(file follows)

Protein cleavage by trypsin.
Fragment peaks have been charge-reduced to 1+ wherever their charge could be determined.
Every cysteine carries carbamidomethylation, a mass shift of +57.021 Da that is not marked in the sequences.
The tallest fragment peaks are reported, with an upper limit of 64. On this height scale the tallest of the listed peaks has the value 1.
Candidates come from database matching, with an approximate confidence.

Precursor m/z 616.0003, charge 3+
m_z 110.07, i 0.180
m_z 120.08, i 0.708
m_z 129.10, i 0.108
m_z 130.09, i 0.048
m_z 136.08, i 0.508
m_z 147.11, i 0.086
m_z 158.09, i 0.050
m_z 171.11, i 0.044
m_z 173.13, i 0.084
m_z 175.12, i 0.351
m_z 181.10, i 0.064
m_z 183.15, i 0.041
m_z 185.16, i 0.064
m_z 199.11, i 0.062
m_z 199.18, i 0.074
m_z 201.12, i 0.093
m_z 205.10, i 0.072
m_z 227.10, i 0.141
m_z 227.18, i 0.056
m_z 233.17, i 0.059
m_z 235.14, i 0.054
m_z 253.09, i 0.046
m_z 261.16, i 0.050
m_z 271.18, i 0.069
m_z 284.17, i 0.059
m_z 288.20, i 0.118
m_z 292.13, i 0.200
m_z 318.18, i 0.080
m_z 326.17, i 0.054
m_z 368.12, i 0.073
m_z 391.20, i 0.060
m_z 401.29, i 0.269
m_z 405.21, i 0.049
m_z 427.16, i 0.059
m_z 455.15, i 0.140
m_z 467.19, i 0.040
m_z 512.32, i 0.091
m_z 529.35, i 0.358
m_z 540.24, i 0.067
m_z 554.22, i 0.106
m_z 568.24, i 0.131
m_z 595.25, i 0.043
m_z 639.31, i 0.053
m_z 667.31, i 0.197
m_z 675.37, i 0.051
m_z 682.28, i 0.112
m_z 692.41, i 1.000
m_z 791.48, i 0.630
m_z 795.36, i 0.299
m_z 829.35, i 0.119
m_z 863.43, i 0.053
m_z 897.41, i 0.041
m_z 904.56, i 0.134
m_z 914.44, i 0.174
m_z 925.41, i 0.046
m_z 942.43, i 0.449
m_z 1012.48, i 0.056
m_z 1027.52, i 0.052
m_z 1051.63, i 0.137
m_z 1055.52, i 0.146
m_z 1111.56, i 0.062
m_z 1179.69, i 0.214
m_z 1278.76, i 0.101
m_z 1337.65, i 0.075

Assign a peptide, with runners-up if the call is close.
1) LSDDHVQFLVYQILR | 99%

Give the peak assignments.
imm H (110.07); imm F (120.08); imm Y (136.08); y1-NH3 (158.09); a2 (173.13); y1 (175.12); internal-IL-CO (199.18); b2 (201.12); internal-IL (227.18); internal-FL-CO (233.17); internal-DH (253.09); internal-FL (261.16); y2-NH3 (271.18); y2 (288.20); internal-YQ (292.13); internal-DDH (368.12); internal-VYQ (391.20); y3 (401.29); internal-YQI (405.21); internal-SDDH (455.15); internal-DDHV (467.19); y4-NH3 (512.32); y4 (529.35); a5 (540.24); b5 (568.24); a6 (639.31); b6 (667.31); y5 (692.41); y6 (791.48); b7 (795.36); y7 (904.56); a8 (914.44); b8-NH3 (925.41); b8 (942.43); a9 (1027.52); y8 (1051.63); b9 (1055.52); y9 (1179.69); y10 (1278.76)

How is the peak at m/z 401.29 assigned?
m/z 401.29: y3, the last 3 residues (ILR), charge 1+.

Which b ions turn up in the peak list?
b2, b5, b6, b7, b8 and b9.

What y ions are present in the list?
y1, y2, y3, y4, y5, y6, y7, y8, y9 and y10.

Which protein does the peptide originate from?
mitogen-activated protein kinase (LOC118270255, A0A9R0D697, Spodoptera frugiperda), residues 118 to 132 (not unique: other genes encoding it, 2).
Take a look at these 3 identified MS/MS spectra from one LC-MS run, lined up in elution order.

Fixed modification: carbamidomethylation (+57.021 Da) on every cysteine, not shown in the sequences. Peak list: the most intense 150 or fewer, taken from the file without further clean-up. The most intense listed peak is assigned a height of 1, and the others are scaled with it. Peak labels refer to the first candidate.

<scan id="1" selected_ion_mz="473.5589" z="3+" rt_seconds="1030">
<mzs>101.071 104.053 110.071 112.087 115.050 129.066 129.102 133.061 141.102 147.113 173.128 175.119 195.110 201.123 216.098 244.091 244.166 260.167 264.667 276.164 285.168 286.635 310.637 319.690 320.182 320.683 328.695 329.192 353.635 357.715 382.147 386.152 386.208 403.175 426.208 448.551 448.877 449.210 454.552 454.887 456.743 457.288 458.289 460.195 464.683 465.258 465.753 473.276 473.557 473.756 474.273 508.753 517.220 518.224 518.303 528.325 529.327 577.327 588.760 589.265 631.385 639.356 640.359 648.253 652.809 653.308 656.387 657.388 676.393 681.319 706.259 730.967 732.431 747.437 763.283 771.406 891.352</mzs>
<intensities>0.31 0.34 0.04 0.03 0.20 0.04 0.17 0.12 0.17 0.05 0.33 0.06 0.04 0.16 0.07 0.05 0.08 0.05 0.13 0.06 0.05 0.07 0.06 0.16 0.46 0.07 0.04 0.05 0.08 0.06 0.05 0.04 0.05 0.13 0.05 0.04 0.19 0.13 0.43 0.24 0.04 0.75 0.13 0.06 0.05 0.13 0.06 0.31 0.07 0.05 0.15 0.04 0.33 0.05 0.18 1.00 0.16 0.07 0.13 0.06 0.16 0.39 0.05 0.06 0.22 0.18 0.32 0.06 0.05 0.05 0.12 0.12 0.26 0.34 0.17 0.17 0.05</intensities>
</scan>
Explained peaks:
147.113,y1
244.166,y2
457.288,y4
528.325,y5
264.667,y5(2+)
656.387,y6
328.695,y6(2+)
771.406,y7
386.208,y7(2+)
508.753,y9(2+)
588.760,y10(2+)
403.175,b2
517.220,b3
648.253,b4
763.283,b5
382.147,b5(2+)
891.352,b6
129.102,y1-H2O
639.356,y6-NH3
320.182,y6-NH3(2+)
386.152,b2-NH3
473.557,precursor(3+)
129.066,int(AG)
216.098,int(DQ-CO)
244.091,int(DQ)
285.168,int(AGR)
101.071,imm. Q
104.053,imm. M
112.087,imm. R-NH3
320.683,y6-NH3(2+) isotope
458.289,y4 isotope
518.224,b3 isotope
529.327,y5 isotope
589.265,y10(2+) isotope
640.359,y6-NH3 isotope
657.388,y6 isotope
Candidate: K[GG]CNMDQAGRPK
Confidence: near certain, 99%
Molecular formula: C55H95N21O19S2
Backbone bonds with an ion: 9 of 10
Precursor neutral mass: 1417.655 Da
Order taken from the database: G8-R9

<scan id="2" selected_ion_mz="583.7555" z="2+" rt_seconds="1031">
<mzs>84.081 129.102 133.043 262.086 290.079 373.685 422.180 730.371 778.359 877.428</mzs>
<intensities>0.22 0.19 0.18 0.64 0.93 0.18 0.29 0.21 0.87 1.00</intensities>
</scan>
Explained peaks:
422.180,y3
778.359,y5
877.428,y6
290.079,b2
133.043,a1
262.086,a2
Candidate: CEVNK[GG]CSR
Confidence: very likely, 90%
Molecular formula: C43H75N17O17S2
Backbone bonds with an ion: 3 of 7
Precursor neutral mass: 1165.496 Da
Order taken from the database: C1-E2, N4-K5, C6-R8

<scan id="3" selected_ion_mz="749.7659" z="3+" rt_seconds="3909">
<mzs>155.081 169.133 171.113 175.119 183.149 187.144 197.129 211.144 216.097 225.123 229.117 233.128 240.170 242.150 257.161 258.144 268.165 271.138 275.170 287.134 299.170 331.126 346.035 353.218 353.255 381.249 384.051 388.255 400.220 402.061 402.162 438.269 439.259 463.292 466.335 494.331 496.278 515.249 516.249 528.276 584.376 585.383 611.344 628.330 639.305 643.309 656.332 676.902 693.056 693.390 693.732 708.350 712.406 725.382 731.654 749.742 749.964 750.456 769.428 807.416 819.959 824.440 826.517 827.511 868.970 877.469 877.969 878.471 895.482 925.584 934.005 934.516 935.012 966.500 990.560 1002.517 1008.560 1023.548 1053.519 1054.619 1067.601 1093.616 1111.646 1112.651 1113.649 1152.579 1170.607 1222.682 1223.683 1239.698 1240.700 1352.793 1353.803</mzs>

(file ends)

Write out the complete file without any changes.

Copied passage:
Protein cleavage by trypsin.
Fragment peaks have been charge-reduced to 1+ wherever their charge could be determined.
Every cysteine carries carbamidomethylation, a mass shift of +57.021 Da that is not marked in the sequences.
The tallest fragment peaks are reported, with an upper limit of 64. On this height scale the tallest of the listed peaks has the value 1.
Candidates come from database matching, with an approximate confidence.

Precursor m/z 616.0003, charge 3+
m_z 110.07, i 0.180
m_z 120.08, i 0.708
m_z 129.10, i 0.108
m_z 130.09, i 0.048
m_z 136.08, i 0.508
m_z 147.11, i 0.086
m_z 158.09, i 0.050
m_z 171.11, i 0.044
m_z 173.13, i 0.084
m_z 175.12, i 0.351
m_z 181.10, i 0.064
m_z 183.15, i 0.041
m_z 185.16, i 0.064
m_z 199.11, i 0.062
m_z 199.18, i 0.074
m_z 201.12, i 0.093
m_z 205.10, i 0.072
m_z 227.10, i 0.141
m_z 227.18, i 0.056
m_z 233.17, i 0.059
m_z 235.14, i 0.054
m_z 253.09, i 0.046
m_z 261.16, i 0.050
m_z 271.18, i 0.069
m_z 284.17, i 0.059
m_z 288.20, i 0.118
m_z 292.13, i 0.200
m_z 318.18, i 0.080
m_z 326.17, i 0.054
m_z 368.12, i 0.073
m_z 391.20, i 0.060
m_z 401.29, i 0.269
m_z 405.21, i 0.049
m_z 427.16, i 0.059
m_z 455.15, i 0.140
m_z 467.19, i 0.040
m_z 512.32, i 0.091
m_z 529.35, i 0.358
m_z 540.24, i 0.067
m_z 554.22, i 0.106
m_z 568.24, i 0.131
m_z 595.25, i 0.043
m_z 639.31, i 0.053
m_z 667.31, i 0.197
m_z 675.37, i 0.051
m_z 682.28, i 0.112
m_z 692.41, i 1.000
m_z 791.48, i 0.630
m_z 795.36, i 0.299
m_z 829.35, i 0.119
m_z 863.43, i 0.053
m_z 897.41, i 0.041
m_z 904.56, i 0.134
m_z 914.44, i 0.174
m_z 925.41, i 0.046
m_z 942.43, i 0.449
m_z 1012.48, i 0.056
m_z 1027.52, i 0.052
m_z 1051.63, i 0.137
m_z 1055.52, i 0.146
m_z 1111.56, i 0.062
m_z 1179.69, i 0.214
m_z 1278.76, i 0.101
m_z 1337.65, i 0.075

Assign a peptide, with runners-up if the call is close.
1) LSDDHVQFLVYQILR | 99%

Give the peak assignments.
imm H (110.07); imm F (120.08); imm Y (136.08); y1-NH3 (158.09); a2 (173.13); y1 (175.12); internal-IL-CO (199.18); b2 (201.12); internal-IL (227.18); internal-FL-CO (233.17); internal-DH (253.09); internal-FL (261.16); y2-NH3 (271.18); y2 (288.20); internal-YQ (292.13); internal-DDH (368.12); internal-VYQ (391.20); y3 (401.29); internal-YQI (405.21); internal-SDDH (455.15); internal-DDHV (467.19); y4-NH3 (512.32); y4 (529.35); a5 (540.24); b5 (568.24); a6 (639.31); b6 (667.31); y5 (692.41); y6 (791.48); b7 (795.36); y7 (904.56); a8 (914.44); b8-NH3 (925.41); b8 (942.43); a9 (1027.52); y8 (1051.63); b9 (1055.52); y9 (1179.69); y10 (1278.76)

How is the peak at m/z 401.29 assigned?
m/z 401.29: y3, the last 3 residues (ILR), charge 1+.

Which b ions turn up in the peak list?
b2, b5, b6, b7, b8 and b9.

What y ions are present in the list?
y1, y2, y3, y4, y5, y6, y7, y8, y9 and y10.

Which protein does the peptide originate from?
mitogen-activated protein kinase (LOC118270255, A0A9R0D697, Spodoptera frugiperda), residues 118 to 132 (not unique: other genes encoding it, 2).
Take a look at these 3 identified MS/MS spectra from one LC-MS run, lined up in elution order.

Fixed modification: carbamidomethylation (+57.021 Da) on every cysteine, not shown in the sequences. Peak list: the most intense 150 or fewer, taken from the file without further clean-up. The most intense listed peak is assigned a height of 1, and the others are scaled with it. Peak labels refer to the first candidate.

<scan id="1" selected_ion_mz="473.5589" z="3+" rt_seconds="1030">
<mzs>101.071 104.053 110.071 112.087 115.050 129.066 129.102 133.061 141.102 147.113 173.128 175.119 195.110 201.123 216.098 244.091 244.166 260.167 264.667 276.164 285.168 286.635 310.637 319.690 320.182 320.683 328.695 329.192 353.635 357.715 382.147 386.152 386.208 403.175 426.208 448.551 448.877 449.210 454.552 454.887 456.743 457.288 458.289 460.195 464.683 465.258 465.753 473.276 473.557 473.756 474.273 508.753 517.220 518.224 518.303 528.325 529.327 577.327 588.760 589.265 631.385 639.356 640.359 648.253 652.809 653.308 656.387 657.388 676.393 681.319 706.259 730.967 732.431 747.437 763.283 771.406 891.352</mzs>
<intensities>0.31 0.34 0.04 0.03 0.20 0.04 0.17 0.12 0.17 0.05 0.33 0.06 0.04 0.16 0.07 0.05 0.08 0.05 0.13 0.06 0.05 0.07 0.06 0.16 0.46 0.07 0.04 0.05 0.08 0.06 0.05 0.04 0.05 0.13 0.05 0.04 0.19 0.13 0.43 0.24 0.04 0.75 0.13 0.06 0.05 0.13 0.06 0.31 0.07 0.05 0.15 0.04 0.33 0.05 0.18 1.00 0.16 0.07 0.13 0.06 0.16 0.39 0.05 0.06 0.22 0.18 0.32 0.06 0.05 0.05 0.12 0.12 0.26 0.34 0.17 0.17 0.05</intensities>
</scan>
Explained peaks:
147.113,y1
244.166,y2
457.288,y4
528.325,y5
264.667,y5(2+)
656.387,y6
328.695,y6(2+)
771.406,y7
386.208,y7(2+)
508.753,y9(2+)
588.760,y10(2+)
403.175,b2
517.220,b3
648.253,b4
763.283,b5
382.147,b5(2+)
891.352,b6
129.102,y1-H2O
639.356,y6-NH3
320.182,y6-NH3(2+)
386.152,b2-NH3
473.557,precursor(3+)
129.066,int(AG)
216.098,int(DQ-CO)
244.091,int(DQ)
285.168,int(AGR)
101.071,imm. Q
104.053,imm. M
112.087,imm. R-NH3
320.683,y6-NH3(2+) isotope
458.289,y4 isotope
518.224,b3 isotope
529.327,y5 isotope
589.265,y10(2+) isotope
640.359,y6-NH3 isotope
657.388,y6 isotope
Candidate: K[GG]CNMDQAGRPK
Confidence: near certain, 99%
Molecular formula: C55H95N21O19S2
Backbone bonds with an ion: 9 of 10
Precursor neutral mass: 1417.655 Da
Order taken from the database: G8-R9

<scan id="2" selected_ion_mz="583.7555" z="2+" rt_seconds="1031">
<mzs>84.081 129.102 133.043 262.086 290.079 373.685 422.180 730.371 778.359 877.428</mzs>
<intensities>0.22 0.19 0.18 0.64 0.93 0.18 0.29 0.21 0.87 1.00</intensities>
</scan>
Explained peaks:
422.180,y3
778.359,y5
877.428,y6
290.079,b2
133.043,a1
262.086,a2
Candidate: CEVNK[GG]CSR
Confidence: very likely, 90%
Molecular formula: C43H75N17O17S2
Backbone bonds with an ion: 3 of 7
Precursor neutral mass: 1165.496 Da
Order taken from the database: C1-E2, N4-K5, C6-R8

<scan id="3" selected_ion_mz="749.7659" z="3+" rt_seconds="3909">
<mzs>155.081 169.133 171.113 175.119 183.149 187.144 197.129 211.144 216.097 225.123 229.117 233.128 240.170 242.150 257.161 258.144 268.165 271.138 275.170 287.134 299.170 331.126 346.035 353.218 353.255 381.249 384.051 388.255 400.220 402.061 402.162 438.269 439.259 463.292 466.335 494.331 496.278 515.249 516.249 528.276 584.376 585.383 611.344 628.330 639.305 643.309 656.332 676.902 693.056 693.390 693.732 708.350 712.406 725.382 731.654 749.742 749.964 750.456 769.428 807.416 819.959 824.440 826.517 827.511 868.970 877.469 877.969 878.471 895.482 925.584 934.005 934.516 935.012 966.500 990.560 1002.517 1008.560 1023.548 1053.519 1054.619 1067.601 1093.616 1111.646 1112.651 1113.649 1152.579 1170.607 1222.682 1223.683 1239.698 1240.700 1352.793 1353.803</mzs>